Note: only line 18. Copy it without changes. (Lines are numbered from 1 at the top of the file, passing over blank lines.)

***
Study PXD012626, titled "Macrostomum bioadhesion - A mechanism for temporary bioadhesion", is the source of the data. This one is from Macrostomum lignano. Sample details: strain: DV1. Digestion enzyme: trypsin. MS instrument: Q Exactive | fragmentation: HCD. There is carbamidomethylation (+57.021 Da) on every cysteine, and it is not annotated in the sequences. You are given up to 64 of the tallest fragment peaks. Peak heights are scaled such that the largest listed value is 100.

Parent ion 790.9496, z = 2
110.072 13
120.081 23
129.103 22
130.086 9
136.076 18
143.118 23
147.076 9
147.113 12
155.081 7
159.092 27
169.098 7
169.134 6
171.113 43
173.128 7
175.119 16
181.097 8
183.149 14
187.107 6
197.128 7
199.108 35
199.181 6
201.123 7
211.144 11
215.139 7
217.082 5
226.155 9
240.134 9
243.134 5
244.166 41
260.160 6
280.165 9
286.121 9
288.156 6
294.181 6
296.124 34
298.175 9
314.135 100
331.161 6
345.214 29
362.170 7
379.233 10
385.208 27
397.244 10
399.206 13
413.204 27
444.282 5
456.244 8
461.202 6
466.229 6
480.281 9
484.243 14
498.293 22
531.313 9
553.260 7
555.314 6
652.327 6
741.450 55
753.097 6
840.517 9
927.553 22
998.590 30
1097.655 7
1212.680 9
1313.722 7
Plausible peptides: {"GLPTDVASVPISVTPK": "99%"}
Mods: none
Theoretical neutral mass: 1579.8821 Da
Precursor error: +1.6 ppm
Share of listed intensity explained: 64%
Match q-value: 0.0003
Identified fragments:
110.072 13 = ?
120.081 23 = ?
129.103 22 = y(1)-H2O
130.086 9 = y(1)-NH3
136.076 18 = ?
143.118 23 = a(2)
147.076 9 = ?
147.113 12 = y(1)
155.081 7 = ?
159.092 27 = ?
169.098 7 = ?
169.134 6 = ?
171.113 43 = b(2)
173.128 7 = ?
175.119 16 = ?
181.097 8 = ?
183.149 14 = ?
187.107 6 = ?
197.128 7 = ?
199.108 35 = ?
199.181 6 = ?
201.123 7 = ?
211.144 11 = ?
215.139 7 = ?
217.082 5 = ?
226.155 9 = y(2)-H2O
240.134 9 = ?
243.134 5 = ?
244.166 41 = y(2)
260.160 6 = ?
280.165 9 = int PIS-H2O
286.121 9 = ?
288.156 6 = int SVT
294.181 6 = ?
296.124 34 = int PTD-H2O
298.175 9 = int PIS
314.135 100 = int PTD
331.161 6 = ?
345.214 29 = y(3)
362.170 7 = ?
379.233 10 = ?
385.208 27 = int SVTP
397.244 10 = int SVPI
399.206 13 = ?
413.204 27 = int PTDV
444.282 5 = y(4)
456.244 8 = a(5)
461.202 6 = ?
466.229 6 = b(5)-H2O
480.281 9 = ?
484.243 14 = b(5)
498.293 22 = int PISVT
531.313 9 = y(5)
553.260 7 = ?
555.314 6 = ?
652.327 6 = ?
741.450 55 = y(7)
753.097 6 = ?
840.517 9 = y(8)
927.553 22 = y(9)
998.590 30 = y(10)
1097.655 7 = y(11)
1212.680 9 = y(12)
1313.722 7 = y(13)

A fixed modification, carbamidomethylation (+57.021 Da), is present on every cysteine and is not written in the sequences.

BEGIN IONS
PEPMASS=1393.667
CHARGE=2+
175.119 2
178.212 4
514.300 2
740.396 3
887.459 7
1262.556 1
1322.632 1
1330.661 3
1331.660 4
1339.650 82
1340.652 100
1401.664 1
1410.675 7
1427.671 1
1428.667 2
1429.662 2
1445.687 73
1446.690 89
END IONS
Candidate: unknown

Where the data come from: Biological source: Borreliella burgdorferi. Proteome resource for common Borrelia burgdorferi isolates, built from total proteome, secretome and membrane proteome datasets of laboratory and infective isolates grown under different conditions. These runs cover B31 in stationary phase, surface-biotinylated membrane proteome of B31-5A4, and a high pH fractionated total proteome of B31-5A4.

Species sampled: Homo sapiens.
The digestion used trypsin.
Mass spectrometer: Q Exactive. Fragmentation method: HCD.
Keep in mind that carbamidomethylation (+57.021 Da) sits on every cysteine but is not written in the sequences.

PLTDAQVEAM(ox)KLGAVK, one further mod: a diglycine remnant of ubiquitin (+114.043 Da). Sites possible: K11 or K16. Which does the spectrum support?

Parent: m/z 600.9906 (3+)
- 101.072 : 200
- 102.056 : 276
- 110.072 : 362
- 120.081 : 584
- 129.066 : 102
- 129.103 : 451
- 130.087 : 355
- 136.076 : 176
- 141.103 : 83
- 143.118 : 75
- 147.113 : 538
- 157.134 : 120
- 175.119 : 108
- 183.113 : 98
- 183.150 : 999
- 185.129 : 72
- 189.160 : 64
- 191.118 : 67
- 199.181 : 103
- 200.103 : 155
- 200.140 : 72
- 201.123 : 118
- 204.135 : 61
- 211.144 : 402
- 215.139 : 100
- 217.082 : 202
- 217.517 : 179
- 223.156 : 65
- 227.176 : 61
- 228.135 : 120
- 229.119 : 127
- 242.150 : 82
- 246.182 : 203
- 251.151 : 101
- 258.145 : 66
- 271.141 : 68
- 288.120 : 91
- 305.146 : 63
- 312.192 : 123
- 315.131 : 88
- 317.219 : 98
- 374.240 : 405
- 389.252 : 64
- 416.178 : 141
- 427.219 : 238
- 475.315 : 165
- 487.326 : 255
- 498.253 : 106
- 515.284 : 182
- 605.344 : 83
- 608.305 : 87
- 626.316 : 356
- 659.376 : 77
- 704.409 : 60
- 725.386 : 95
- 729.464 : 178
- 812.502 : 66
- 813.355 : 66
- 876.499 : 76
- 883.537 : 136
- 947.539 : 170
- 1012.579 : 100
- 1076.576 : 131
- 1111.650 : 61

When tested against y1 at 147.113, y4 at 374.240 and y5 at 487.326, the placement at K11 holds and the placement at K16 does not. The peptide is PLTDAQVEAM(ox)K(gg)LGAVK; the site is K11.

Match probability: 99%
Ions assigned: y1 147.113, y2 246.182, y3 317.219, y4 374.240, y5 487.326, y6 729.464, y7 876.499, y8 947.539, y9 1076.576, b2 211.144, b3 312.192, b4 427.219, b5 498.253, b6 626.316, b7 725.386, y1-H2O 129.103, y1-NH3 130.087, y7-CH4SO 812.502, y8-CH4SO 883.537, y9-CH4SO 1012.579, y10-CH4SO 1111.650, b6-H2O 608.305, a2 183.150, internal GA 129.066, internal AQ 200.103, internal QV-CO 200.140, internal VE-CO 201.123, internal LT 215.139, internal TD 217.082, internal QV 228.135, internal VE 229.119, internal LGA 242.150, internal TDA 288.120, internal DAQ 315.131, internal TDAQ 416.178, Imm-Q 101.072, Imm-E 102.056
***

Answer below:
181.097 8